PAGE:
Even though Barcelona was graced with many prolific players, Samitier was the core of the magnificent Barça team of the 1920s. He would hack the ball from the opposition to carry the ball from the midfield to provide a line-breaking pass in the final third. His glorious days at Les Corts were filled with thrilling langosta (lobster) kicks which would eventually evolve into the modern ‘chilena’ or bicycle-kick. Samitier was an entertainer on the pitch. His ostentatious performance attracted the Catalans into the stadium.

His glittering thirteen years in a blaugrana shirt were decorated with 11 Catalan Championships, 5 Spanish Championships and the first Spanish league that began in 1928. Moreover, his time with Barça was embellished with title-winning goals in the Copa del Rey finals of 1922, 1925, 1926 and 1928.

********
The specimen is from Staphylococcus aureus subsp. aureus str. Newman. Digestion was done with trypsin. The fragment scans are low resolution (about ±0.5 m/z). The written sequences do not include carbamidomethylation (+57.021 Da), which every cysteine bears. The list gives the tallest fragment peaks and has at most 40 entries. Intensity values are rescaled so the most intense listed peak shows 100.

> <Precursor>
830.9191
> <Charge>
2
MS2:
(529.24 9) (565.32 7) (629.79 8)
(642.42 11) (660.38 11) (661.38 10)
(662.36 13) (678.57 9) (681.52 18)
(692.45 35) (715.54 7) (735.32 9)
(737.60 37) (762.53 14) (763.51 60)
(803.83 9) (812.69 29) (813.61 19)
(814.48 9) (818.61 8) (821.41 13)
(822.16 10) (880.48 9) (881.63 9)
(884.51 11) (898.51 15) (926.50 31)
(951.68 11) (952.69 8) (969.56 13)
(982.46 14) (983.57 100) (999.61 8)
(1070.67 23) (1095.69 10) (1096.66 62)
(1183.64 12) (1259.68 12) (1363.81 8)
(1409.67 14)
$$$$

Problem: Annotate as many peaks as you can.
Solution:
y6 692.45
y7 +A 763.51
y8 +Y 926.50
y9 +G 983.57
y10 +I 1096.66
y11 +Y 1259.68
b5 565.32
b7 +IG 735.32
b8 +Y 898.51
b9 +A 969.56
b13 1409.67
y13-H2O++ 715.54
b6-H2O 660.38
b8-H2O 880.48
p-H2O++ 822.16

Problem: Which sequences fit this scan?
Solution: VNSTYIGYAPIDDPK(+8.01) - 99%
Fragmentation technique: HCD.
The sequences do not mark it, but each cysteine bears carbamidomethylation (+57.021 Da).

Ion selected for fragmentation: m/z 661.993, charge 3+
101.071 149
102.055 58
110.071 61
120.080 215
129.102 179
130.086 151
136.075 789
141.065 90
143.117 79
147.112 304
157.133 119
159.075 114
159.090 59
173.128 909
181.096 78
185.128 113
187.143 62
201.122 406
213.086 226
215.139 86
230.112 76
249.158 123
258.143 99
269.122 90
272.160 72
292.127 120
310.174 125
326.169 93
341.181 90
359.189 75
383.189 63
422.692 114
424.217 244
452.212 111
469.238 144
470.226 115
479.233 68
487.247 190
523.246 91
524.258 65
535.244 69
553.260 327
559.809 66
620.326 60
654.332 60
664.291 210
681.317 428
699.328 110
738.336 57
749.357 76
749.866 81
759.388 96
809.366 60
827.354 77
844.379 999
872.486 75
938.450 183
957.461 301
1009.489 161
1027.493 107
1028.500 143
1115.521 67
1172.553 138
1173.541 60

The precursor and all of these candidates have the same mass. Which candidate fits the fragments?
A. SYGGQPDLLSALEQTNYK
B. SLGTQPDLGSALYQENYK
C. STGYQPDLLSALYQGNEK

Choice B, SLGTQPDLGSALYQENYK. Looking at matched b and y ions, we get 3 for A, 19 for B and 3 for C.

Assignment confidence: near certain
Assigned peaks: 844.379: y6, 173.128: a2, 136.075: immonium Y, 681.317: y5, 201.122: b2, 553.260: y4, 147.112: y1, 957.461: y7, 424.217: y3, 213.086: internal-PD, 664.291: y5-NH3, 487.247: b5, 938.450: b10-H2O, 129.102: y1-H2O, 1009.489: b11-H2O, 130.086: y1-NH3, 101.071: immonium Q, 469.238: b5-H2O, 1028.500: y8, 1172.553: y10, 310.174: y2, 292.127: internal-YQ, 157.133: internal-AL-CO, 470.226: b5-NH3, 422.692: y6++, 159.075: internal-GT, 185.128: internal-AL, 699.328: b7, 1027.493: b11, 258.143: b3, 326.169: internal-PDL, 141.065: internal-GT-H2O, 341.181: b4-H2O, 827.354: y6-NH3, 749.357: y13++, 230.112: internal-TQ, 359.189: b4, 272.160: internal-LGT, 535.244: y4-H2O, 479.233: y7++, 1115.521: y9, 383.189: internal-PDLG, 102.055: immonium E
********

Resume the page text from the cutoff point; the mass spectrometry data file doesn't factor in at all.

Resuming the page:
Pepe Samitier’s momentous career at Barcelona transformed him from a sporting figure to a cultural icon in Catalan society. His reputation at the club produced a strong political outline for himself among the intellectuals in the society. It was an unprecedented period in the socio-cultural scenario of Europe. The entrée of subjective art and understanding by Salvador Dalí, Edvard Munch and Vincent van Gogh among other artistic prominence overtook the existing concepts of impressionism and naturalism.

Samitier aligned with surrealism, indulging the spirit of subjectivity. He reflected this both in the game and in his outside loyalties. His acquaintances mostly consist of radical artists and political figures of the time, including the tango maestro Carlos Gardel, Mauricio Chevalier, Salvador Dalí and, in contrast to his idol figure in Catalonia, he also had a close relationship with the dictator Franco.